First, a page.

Monthly Archives: November 2017

Build your own AI-powered camera for $45 (!) from Google

Days of miracles & wonder, part 6,392

Today, we’re excited to announce our latest AIY Project, the Vision Kit. It’s our first project that features on-device neural network acceleration, providing powerful computer vision without a cloud connection. […]

The provided software includes three TensorFlow-based neural network models for different vision applications. One based on MobileNets can recognize a thousand common objects, a second can recognize faces and their expressions and the third is a person, cat and dog detector. We’ve also included a tool to compile models for Vision Kit, so you can train and retrain models with TensorFlow on your workstation or any cloud service.

You can pre-order it here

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Explore Maya culture through Google & the British Museum

I’m eager to show the Micronaxx, who are studying Native American cultures in school:

Dr Jago Cooper, Curator, Head of the Americas at the British Museum, introduces Google Arts & Culture’s new collection on the preservation of the Maya Heritage.

The video showcases pioneering and cutting edge technologies that enable to preserve some unique traces of this Guatemalan civilization, inherited by British explorer Alfred Maudslay.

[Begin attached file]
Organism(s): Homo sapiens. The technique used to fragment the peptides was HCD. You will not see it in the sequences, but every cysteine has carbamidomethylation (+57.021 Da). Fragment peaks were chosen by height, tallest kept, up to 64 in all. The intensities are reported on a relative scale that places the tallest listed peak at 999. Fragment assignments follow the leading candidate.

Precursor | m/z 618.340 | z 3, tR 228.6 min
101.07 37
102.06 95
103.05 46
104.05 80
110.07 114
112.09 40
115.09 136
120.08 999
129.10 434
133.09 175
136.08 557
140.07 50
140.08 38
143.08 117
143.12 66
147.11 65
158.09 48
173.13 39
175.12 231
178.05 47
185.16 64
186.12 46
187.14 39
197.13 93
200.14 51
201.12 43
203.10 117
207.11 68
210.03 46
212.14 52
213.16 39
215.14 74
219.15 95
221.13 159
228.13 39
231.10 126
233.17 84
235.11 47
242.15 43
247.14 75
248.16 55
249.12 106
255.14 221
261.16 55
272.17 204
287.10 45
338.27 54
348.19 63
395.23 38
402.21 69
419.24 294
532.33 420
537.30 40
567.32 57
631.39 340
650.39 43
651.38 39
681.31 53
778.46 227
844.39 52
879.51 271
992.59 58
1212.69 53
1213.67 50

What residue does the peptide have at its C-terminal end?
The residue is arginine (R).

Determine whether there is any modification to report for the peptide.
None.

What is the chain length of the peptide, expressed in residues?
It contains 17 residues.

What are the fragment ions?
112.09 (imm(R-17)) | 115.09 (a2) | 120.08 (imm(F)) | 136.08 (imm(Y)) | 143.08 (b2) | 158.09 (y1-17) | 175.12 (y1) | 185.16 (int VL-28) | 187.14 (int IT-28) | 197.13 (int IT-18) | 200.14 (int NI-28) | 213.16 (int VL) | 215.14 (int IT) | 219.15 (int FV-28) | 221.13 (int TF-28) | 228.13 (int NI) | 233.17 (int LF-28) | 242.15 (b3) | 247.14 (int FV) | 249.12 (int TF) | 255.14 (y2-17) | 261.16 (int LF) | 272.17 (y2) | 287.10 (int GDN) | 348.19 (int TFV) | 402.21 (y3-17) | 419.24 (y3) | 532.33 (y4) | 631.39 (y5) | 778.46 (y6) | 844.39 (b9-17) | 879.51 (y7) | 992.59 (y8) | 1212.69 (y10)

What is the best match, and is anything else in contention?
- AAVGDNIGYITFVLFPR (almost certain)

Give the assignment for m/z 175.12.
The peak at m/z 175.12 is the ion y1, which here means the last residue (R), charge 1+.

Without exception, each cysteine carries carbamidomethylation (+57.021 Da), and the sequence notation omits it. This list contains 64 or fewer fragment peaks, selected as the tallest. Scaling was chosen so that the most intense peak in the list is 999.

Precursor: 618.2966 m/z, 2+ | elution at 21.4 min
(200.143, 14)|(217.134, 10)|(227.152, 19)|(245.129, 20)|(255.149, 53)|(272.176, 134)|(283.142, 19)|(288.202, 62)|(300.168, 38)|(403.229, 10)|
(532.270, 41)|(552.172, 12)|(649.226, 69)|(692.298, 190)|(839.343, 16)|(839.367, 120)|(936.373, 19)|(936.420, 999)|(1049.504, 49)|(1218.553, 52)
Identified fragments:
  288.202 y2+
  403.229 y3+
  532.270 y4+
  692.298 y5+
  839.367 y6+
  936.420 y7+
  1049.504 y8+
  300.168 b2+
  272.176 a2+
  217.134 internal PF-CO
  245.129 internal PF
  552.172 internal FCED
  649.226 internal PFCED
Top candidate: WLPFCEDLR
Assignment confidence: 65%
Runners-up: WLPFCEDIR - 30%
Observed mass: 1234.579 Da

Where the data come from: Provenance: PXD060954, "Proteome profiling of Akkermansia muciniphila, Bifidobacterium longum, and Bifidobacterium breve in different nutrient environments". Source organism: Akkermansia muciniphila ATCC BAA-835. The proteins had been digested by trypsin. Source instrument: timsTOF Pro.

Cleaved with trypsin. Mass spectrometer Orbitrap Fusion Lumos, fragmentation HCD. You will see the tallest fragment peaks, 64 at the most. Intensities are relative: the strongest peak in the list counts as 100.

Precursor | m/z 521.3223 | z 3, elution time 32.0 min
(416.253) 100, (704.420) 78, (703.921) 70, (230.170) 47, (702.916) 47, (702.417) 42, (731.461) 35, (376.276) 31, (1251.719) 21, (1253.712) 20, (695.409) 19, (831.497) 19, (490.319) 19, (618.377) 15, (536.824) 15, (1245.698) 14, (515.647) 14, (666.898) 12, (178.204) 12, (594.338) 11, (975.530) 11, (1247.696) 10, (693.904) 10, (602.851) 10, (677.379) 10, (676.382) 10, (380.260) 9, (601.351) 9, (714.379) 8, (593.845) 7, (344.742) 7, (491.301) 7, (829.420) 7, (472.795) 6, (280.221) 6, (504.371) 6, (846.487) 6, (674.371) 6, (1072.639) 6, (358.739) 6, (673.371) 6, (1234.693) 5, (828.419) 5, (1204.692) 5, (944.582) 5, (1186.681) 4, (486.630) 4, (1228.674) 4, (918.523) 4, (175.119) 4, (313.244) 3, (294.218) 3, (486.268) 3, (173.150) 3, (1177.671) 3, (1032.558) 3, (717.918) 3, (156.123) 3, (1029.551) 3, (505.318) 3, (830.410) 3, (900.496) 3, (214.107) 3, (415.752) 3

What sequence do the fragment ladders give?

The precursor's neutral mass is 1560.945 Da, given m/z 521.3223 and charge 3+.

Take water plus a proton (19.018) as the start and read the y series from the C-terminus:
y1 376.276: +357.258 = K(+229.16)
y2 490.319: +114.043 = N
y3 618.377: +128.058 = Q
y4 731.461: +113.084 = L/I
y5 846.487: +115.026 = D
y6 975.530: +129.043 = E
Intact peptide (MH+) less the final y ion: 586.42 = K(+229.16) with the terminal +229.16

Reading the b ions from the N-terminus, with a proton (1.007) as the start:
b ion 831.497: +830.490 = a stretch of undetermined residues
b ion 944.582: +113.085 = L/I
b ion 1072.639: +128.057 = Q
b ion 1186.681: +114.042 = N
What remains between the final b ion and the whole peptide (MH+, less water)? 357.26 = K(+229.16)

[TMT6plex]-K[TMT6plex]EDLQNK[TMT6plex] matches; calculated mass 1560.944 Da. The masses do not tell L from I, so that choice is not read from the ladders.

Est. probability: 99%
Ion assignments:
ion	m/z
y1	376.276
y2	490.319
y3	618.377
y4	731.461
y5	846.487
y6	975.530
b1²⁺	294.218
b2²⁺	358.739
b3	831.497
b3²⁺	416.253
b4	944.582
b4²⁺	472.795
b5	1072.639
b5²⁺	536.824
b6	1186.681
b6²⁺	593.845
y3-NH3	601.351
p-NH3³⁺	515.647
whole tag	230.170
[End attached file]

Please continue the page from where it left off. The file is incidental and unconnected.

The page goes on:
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[YouTube]

A cool demo of Google’s pose estimation tech

“Teaching Google Photoshop” has been my working mantra here—i.e. getting computers to see like artists & wield their tools. A lot of that hinges upon understanding the shape & movements of the human body. Along those lines, my Google Research teammates Tyler Zhu, George Papandreou, and co. are doing cool work to estimate human poses in video. Check out the demo below, and see their poster and paper for more details.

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[YouTube]

Photography: A ridiculously cool “layer lapse” of NYC

Julian Tryba scripts After Effects to produce carefully segmented, meticulously choreographed “layer lapses” that produce a “visual time dilation” that juxtaposes the same scene shot at different times of day. Here, just check it out:

You can read more about the project on PetaPixel:

Tryba visited NYC 22 times, drove 9988 miles, spent 352 hours shooting 232,000 photos with 6 cameras (5 Canon DSLRs and a Sony a7R II) and 11 different lenses, and paid $1,430 in parking fees.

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